- Sputnik International, 1920
20 Years Since US Invasion of Iraq
In March of 2003, the US, aided by the UK, invaded Iraq, having accused the country’s leader Saddam Hussein of possessing weapons of mass destruction. US-led forces swiftly overran and occupied Iraq but, despite searching, no WMDs were found and the country was plunged into chaos for years to come.

The US Learned Absolutely Nothing From Iraq

© AP Photo / Maya Alleruzzo U.S. Army soldiers,Mosul, north of Baghdad, Iraq (File)
  U.S. Army soldiers,Mosul, north of Baghdad, Iraq (File) - Sputnik International, 1920, 20.03.2023
In March 2003, the United States launched an invasion of Iraq on false pretenses and without a clear long-term strategy. Twenty years later, it is repeating many of the same mistakes in Ukraine.
This time, however, the stakes are much higher. The United States is no longer the undisputed superpower that it was in the early 2000s. Two decades of failed military interventions abroad, poor economic governance at home, and dysfunctional culture wars have significantly undermined its potential.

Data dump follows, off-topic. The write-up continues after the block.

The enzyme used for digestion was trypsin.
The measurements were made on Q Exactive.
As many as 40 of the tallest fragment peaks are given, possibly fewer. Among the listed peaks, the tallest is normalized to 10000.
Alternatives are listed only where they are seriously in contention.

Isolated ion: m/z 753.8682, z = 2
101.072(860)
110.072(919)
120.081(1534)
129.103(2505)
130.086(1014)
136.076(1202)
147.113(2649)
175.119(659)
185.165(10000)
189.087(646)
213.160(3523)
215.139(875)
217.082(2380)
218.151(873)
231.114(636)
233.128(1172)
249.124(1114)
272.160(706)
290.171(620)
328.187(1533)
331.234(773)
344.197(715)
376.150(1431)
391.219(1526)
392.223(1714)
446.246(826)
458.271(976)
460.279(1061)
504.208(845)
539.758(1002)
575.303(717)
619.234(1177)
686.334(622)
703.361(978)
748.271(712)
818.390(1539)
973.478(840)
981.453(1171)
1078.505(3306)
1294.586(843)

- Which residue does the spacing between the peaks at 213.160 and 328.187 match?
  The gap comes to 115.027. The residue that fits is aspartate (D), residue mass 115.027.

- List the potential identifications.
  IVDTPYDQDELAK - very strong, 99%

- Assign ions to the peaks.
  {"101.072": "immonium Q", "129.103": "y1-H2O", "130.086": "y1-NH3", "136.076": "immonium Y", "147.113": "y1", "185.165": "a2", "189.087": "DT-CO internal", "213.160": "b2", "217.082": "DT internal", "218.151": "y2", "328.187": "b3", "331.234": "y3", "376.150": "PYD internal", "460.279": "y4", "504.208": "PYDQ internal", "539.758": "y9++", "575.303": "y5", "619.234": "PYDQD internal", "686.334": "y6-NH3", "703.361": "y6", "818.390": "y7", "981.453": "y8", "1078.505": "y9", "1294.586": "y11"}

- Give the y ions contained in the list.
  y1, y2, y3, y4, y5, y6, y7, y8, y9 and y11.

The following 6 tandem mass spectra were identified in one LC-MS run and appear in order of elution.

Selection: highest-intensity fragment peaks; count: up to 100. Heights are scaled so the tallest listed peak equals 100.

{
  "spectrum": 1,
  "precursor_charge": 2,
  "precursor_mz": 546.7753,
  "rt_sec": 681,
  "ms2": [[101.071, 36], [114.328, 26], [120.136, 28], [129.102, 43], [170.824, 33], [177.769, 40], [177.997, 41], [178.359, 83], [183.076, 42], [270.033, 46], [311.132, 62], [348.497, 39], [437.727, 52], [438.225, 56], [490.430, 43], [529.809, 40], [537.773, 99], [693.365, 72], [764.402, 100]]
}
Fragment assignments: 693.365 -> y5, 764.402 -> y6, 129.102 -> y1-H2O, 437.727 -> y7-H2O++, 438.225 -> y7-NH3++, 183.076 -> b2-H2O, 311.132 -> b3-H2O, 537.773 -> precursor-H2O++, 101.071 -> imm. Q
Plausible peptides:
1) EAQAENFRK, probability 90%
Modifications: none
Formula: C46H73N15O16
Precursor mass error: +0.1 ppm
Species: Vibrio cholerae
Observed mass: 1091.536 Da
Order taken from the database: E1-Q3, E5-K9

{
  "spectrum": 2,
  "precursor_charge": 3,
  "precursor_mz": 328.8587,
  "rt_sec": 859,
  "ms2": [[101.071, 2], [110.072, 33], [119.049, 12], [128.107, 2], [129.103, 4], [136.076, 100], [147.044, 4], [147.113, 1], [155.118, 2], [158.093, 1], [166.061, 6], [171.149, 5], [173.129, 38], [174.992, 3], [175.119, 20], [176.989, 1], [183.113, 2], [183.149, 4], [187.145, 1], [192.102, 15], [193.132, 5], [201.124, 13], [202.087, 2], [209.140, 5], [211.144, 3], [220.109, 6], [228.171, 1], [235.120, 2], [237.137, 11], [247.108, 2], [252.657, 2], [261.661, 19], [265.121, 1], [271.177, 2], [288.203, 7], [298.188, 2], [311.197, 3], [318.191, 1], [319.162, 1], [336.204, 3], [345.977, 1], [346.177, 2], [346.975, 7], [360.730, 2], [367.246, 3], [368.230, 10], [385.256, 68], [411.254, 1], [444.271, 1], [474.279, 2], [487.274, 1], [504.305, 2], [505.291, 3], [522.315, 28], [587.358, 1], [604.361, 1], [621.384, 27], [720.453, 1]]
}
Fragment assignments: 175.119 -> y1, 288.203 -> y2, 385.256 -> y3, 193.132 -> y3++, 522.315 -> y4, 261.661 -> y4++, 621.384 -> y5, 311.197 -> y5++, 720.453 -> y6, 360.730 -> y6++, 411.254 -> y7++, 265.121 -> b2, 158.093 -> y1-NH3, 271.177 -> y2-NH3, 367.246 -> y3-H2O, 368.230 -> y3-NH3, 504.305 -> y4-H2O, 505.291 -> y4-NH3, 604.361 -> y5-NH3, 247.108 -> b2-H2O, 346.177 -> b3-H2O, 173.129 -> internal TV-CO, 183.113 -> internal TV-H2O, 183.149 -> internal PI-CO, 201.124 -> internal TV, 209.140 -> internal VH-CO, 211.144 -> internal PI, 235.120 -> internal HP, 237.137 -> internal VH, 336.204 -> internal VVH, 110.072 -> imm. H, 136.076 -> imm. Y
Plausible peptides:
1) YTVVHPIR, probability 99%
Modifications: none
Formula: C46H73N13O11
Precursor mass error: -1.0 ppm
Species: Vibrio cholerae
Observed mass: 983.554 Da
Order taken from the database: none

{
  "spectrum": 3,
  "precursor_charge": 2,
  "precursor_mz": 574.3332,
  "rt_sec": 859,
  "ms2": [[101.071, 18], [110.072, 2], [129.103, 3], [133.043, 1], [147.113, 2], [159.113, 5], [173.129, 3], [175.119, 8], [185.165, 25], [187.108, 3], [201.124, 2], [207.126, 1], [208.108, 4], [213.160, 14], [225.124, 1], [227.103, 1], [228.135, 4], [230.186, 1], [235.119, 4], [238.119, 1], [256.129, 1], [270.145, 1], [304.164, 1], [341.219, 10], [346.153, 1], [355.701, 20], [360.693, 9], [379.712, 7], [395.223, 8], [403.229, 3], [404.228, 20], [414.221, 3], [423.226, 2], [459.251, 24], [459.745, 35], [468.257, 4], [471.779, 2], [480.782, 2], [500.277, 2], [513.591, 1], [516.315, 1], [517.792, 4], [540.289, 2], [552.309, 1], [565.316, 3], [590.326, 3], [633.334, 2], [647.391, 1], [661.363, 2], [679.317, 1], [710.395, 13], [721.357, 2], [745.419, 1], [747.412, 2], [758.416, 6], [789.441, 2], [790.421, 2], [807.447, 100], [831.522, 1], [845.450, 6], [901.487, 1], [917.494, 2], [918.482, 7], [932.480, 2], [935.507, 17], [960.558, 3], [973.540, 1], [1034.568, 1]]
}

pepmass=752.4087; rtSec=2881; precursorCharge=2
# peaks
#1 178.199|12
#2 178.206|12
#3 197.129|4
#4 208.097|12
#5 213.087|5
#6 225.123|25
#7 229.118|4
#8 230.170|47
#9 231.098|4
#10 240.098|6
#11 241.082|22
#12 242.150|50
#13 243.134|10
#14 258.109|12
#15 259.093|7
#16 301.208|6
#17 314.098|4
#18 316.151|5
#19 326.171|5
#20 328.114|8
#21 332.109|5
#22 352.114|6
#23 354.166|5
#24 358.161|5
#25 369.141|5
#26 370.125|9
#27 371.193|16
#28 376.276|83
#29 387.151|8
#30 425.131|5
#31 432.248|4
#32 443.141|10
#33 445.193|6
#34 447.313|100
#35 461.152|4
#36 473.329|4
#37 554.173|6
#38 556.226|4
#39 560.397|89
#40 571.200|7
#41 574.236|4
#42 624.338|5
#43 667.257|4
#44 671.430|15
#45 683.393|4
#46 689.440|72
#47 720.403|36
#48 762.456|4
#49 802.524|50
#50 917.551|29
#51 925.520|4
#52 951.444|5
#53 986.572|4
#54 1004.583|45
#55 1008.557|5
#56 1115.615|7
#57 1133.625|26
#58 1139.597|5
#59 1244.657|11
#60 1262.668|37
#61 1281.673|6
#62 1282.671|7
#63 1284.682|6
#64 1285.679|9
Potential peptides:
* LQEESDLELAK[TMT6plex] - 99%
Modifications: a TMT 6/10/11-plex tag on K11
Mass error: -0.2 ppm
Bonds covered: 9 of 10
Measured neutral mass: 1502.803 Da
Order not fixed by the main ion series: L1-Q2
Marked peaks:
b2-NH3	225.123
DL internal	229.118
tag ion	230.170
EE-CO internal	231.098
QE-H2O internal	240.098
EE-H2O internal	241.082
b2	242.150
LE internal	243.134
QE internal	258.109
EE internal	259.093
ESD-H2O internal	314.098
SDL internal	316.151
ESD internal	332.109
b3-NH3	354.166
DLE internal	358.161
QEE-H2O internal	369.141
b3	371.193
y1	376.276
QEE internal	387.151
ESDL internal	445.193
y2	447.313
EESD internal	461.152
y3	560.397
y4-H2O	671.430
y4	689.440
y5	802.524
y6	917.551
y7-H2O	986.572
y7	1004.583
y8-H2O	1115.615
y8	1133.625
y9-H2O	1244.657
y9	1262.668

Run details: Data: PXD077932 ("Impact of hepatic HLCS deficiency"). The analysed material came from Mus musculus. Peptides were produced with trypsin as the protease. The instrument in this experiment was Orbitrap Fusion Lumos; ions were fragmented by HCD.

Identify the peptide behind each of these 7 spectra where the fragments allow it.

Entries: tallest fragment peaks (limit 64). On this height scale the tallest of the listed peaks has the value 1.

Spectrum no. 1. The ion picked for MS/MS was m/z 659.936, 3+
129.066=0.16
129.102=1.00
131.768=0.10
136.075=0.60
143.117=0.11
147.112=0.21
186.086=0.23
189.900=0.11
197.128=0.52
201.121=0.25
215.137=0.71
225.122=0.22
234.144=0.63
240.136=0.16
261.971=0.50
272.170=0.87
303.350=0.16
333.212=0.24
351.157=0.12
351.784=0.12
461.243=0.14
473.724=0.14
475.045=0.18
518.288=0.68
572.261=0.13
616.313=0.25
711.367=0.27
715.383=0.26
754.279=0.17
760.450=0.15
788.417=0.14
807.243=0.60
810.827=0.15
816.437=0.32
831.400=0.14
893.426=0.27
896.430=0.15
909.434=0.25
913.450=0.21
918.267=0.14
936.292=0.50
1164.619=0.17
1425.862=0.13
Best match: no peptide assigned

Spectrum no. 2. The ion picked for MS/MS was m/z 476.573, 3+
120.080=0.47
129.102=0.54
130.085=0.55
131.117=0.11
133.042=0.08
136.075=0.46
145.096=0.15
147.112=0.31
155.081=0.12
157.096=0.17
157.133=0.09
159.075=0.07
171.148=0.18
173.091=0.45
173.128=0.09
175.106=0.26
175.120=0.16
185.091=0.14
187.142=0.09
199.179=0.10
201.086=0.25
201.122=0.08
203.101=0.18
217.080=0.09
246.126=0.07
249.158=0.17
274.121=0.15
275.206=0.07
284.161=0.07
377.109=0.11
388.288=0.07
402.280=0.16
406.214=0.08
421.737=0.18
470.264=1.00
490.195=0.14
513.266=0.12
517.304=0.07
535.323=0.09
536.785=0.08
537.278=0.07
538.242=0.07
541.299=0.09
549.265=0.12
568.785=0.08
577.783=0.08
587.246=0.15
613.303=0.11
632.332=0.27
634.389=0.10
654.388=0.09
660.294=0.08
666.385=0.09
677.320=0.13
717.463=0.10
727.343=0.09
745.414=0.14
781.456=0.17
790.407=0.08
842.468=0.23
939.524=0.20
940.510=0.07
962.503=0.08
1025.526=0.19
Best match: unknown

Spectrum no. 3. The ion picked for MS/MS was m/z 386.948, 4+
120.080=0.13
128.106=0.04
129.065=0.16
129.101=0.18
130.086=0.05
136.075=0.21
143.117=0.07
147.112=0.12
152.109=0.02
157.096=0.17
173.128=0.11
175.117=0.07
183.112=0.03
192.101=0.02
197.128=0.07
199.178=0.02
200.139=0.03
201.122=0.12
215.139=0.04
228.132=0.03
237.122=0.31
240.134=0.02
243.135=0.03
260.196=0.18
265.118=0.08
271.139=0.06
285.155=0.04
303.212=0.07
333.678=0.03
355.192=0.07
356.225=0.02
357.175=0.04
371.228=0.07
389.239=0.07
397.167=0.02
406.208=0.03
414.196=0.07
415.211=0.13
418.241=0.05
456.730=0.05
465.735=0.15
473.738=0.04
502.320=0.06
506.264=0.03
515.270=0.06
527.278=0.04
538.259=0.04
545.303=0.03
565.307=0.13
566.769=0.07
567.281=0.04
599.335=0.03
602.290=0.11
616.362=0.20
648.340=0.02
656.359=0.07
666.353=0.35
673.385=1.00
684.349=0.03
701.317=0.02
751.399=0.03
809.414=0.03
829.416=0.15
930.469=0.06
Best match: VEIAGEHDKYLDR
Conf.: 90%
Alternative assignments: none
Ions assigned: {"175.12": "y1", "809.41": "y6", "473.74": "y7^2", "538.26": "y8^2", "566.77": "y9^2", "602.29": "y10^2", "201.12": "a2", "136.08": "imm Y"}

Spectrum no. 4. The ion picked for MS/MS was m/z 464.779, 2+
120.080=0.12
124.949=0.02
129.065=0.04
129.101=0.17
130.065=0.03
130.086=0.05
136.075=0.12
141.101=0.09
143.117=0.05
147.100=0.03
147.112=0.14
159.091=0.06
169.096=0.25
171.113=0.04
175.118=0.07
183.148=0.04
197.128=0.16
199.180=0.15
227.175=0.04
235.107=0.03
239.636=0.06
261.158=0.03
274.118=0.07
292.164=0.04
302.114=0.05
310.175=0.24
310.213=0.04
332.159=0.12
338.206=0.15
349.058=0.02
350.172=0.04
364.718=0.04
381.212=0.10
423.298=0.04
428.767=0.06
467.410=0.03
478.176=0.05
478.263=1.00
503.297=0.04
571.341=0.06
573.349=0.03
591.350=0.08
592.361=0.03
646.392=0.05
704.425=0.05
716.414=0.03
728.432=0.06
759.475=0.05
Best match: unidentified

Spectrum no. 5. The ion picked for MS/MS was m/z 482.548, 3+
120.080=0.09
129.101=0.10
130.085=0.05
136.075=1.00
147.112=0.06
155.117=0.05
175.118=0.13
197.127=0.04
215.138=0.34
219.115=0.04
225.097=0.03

Iraq was a costly mistake, but Ukraine has the potential to be something much worse. By waging a proxy war against Russia in Ukraine, the United States risks becoming drawn into a direct confrontation with another nuclear power. The recent MQ-9 Reaper incident demonstrates that instead of trying to avoid such a dangerous escalation, Washington is taking ever-more provocative actions against Russia. Such a reckless attitude is a recipe for disaster.
U.S. Army soldiers with Battery C, 1st Battalion, 320th Field Artillery Regiment, Task Force Strike, execute a fire mission in northern Iraq on Aug. 14 2016 - Sputnik International, 1920, 19.03.2023
20 Years Since US Invasion of Iraq